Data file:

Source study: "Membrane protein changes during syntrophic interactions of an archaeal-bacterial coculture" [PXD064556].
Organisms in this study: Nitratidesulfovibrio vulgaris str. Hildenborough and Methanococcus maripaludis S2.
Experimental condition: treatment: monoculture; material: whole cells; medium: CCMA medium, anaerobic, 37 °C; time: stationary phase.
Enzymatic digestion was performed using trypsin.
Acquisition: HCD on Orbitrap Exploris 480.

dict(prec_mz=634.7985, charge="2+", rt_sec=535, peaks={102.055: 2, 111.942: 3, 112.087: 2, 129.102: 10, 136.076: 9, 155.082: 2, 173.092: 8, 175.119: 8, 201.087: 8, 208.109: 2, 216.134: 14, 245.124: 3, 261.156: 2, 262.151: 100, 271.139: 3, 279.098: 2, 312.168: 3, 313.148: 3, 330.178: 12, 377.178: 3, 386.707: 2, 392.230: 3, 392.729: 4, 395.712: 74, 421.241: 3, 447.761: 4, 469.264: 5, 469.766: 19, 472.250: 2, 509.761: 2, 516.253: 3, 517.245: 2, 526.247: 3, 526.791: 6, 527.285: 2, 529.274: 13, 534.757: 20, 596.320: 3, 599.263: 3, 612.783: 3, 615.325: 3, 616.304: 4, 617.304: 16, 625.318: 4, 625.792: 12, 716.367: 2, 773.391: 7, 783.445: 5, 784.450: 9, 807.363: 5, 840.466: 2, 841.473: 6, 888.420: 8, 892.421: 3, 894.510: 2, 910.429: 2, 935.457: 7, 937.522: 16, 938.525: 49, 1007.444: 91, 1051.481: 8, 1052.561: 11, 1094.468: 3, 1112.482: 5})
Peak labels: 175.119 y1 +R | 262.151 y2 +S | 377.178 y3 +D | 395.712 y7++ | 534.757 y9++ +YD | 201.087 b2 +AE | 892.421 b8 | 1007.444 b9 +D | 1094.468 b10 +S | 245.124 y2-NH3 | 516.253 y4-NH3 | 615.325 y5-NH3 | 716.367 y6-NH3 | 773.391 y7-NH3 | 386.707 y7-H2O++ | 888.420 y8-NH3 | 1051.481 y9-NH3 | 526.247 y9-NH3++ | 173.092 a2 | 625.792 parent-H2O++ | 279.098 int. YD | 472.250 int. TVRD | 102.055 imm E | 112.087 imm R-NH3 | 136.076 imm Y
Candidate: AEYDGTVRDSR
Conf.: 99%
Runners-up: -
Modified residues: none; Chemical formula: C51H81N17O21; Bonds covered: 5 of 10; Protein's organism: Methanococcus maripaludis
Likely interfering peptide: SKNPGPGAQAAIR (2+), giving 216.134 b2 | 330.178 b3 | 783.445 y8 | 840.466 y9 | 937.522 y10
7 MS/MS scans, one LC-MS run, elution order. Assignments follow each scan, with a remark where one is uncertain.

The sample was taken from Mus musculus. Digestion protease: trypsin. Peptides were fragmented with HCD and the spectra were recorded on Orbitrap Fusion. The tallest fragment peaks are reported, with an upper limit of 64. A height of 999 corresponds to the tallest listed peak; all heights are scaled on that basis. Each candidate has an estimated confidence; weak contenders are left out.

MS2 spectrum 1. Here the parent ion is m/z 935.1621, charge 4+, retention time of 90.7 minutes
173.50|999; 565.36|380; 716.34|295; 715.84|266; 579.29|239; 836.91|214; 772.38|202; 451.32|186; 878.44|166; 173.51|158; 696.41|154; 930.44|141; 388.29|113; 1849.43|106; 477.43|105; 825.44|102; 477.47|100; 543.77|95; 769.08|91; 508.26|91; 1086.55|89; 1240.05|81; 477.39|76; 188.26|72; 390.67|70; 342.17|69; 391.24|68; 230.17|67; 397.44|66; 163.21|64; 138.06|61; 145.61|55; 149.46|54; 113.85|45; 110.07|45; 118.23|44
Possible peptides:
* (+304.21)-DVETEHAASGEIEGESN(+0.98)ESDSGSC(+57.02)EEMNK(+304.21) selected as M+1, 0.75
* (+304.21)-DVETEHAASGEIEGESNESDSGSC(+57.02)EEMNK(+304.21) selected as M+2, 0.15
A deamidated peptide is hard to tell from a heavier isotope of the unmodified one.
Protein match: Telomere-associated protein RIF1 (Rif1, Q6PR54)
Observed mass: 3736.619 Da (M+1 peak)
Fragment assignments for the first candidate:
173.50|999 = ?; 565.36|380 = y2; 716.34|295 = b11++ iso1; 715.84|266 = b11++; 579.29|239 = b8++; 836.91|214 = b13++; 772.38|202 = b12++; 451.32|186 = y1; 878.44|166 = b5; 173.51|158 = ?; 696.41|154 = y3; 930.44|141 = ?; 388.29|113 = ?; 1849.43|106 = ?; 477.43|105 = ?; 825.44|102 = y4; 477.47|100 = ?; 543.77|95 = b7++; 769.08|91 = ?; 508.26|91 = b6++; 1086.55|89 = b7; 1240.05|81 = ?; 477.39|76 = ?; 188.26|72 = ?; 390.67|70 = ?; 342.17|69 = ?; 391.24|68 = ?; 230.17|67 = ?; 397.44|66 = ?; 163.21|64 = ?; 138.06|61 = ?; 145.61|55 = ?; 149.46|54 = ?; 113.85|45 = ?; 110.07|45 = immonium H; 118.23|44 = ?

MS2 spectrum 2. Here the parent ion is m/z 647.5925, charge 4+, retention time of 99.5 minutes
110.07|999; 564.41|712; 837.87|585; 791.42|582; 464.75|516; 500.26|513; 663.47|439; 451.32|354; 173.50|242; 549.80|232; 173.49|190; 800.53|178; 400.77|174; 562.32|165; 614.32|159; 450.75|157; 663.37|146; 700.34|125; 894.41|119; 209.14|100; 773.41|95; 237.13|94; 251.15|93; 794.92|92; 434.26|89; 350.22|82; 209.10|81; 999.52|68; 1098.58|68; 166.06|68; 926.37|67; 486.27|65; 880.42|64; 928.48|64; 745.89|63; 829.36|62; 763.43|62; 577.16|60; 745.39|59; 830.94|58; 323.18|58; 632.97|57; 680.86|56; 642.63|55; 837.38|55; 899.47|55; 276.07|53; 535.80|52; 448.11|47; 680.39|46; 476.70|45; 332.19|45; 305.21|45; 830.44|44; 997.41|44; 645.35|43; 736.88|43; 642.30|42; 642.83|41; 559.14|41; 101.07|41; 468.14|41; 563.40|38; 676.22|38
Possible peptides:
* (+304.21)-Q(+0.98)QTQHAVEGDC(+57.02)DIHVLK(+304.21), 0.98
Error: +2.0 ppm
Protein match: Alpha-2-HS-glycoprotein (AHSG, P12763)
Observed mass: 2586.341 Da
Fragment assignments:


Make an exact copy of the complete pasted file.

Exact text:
Source study: "Membrane protein changes during syntrophic interactions of an archaeal-bacterial coculture" [PXD064556].
Organisms in this study: Nitratidesulfovibrio vulgaris str. Hildenborough and Methanococcus maripaludis S2.
Experimental condition: treatment: monoculture; material: whole cells; medium: CCMA medium, anaerobic, 37 °C; time: stationary phase.
Enzymatic digestion was performed using trypsin.
Acquisition: HCD on Orbitrap Exploris 480.

dict(prec_mz=634.7985, charge="2+", rt_sec=535, peaks={102.055: 2, 111.942: 3, 112.087: 2, 129.102: 10, 136.076: 9, 155.082: 2, 173.092: 8, 175.119: 8, 201.087: 8, 208.109: 2, 216.134: 14, 245.124: 3, 261.156: 2, 262.151: 100, 271.139: 3, 279.098: 2, 312.168: 3, 313.148: 3, 330.178: 12, 377.178: 3, 386.707: 2, 392.230: 3, 392.729: 4, 395.712: 74, 421.241: 3, 447.761: 4, 469.264: 5, 469.766: 19, 472.250: 2, 509.761: 2, 516.253: 3, 517.245: 2, 526.247: 3, 526.791: 6, 527.285: 2, 529.274: 13, 534.757: 20, 596.320: 3, 599.263: 3, 612.783: 3, 615.325: 3, 616.304: 4, 617.304: 16, 625.318: 4, 625.792: 12, 716.367: 2, 773.391: 7, 783.445: 5, 784.450: 9, 807.363: 5, 840.466: 2, 841.473: 6, 888.420: 8, 892.421: 3, 894.510: 2, 910.429: 2, 935.457: 7, 937.522: 16, 938.525: 49, 1007.444: 91, 1051.481: 8, 1052.561: 11, 1094.468: 3, 1112.482: 5})
Peak labels: 175.119 y1 +R | 262.151 y2 +S | 377.178 y3 +D | 395.712 y7++ | 534.757 y9++ +YD | 201.087 b2 +AE | 892.421 b8 | 1007.444 b9 +D | 1094.468 b10 +S | 245.124 y2-NH3 | 516.253 y4-NH3 | 615.325 y5-NH3 | 716.367 y6-NH3 | 773.391 y7-NH3 | 386.707 y7-H2O++ | 888.420 y8-NH3 | 1051.481 y9-NH3 | 526.247 y9-NH3++ | 173.092 a2 | 625.792 parent-H2O++ | 279.098 int. YD | 472.250 int. TVRD | 102.055 imm E | 112.087 imm R-NH3 | 136.076 imm Y
Candidate: AEYDGTVRDSR
Conf.: 99%
Runners-up: -
Modified residues: none; Chemical formula: C51H81N17O21; Bonds covered: 5 of 10; Protein's organism: Methanococcus maripaludis
Likely interfering peptide: SKNPGPGAQAAIR (2+), giving 216.134 b2 | 330.178 b3 | 783.445 y8 | 840.466 y9 | 937.522 y10
7 MS/MS scans, one LC-MS run, elution order. Assignments follow each scan, with a remark where one is uncertain.

The sample was taken from Mus musculus. Digestion protease: trypsin. Peptides were fragmented with HCD and the spectra were recorded on Orbitrap Fusion. The tallest fragment peaks are reported, with an upper limit of 64. A height of 999 corresponds to the tallest listed peak; all heights are scaled on that basis. Each candidate has an estimated confidence; weak contenders are left out.

MS2 spectrum 1. Here the parent ion is m/z 935.1621, charge 4+, retention time of 90.7 minutes
173.50|999; 565.36|380; 716.34|295; 715.84|266; 579.29|239; 836.91|214; 772.38|202; 451.32|186; 878.44|166; 173.51|158; 696.41|154; 930.44|141; 388.29|113; 1849.43|106; 477.43|105; 825.44|102; 477.47|100; 543.77|95; 769.08|91; 508.26|91; 1086.55|89; 1240.05|81; 477.39|76; 188.26|72; 390.67|70; 342.17|69; 391.24|68; 230.17|67; 397.44|66; 163.21|64; 138.06|61; 145.61|55; 149.46|54; 113.85|45; 110.07|45; 118.23|44
Possible peptides:
* (+304.21)-DVETEHAASGEIEGESN(+0.98)ESDSGSC(+57.02)EEMNK(+304.21) selected as M+1, 0.75
* (+304.21)-DVETEHAASGEIEGESNESDSGSC(+57.02)EEMNK(+304.21) selected as M+2, 0.15
A deamidated peptide is hard to tell from a heavier isotope of the unmodified one.
Protein match: Telomere-associated protein RIF1 (Rif1, Q6PR54)
Observed mass: 3736.619 Da (M+1 peak)
Fragment assignments for the first candidate:
173.50|999 = ?; 565.36|380 = y2; 716.34|295 = b11++ iso1; 715.84|266 = b11++; 579.29|239 = b8++; 836.91|214 = b13++; 772.38|202 = b12++; 451.32|186 = y1; 878.44|166 = b5; 173.51|158 = ?; 696.41|154 = y3; 930.44|141 = ?; 388.29|113 = ?; 1849.43|106 = ?; 477.43|105 = ?; 825.44|102 = y4; 477.47|100 = ?; 543.77|95 = b7++; 769.08|91 = ?; 508.26|91 = b6++; 1086.55|89 = b7; 1240.05|81 = ?; 477.39|76 = ?; 188.26|72 = ?; 390.67|70 = ?; 342.17|69 = ?; 391.24|68 = ?; 230.17|67 = ?; 397.44|66 = ?; 163.21|64 = ?; 138.06|61 = ?; 145.61|55 = ?; 149.46|54 = ?; 113.85|45 = ?; 110.07|45 = immonium H; 118.23|44 = ?

MS2 spectrum 2. Here the parent ion is m/z 647.5925, charge 4+, retention time of 99.5 minutes
110.07|999; 564.41|712; 837.87|585; 791.42|582; 464.75|516; 500.26|513; 663.47|439; 451.32|354; 173.50|242; 549.80|232; 173.49|190; 800.53|178; 400.77|174; 562.32|165; 614.32|159; 450.75|157; 663.37|146; 700.34|125; 894.41|119; 209.14|100; 773.41|95; 237.13|94; 251.15|93; 794.92|92; 434.26|89; 350.22|82; 209.10|81; 999.52|68; 1098.58|68; 166.06|68; 926.37|67; 486.27|65; 880.42|64; 928.48|64; 745.89|63; 829.36|62; 763.43|62; 577.16|60; 745.39|59; 830.94|58; 323.18|58; 632.97|57; 680.86|56; 642.63|55; 837.38|55; 899.47|55; 276.07|53; 535.80|52; 448.11|47; 680.39|46; 476.70|45; 332.19|45; 305.21|45; 830.44|44; 997.41|44; 645.35|43; 736.88|43; 642.30|42; 642.83|41; 559.14|41; 101.07|41; 468.14|41; 563.40|38; 676.22|38
Possible peptides:
* (+304.21)-Q(+0.98)QTQHAVEGDC(+57.02)DIHVLK(+304.21), 0.98
Error: +2.0 ppm
Protein match: Alpha-2-HS-glycoprotein (AHSG, P12763)
Observed mass: 2586.341 Da
Fragment assignments: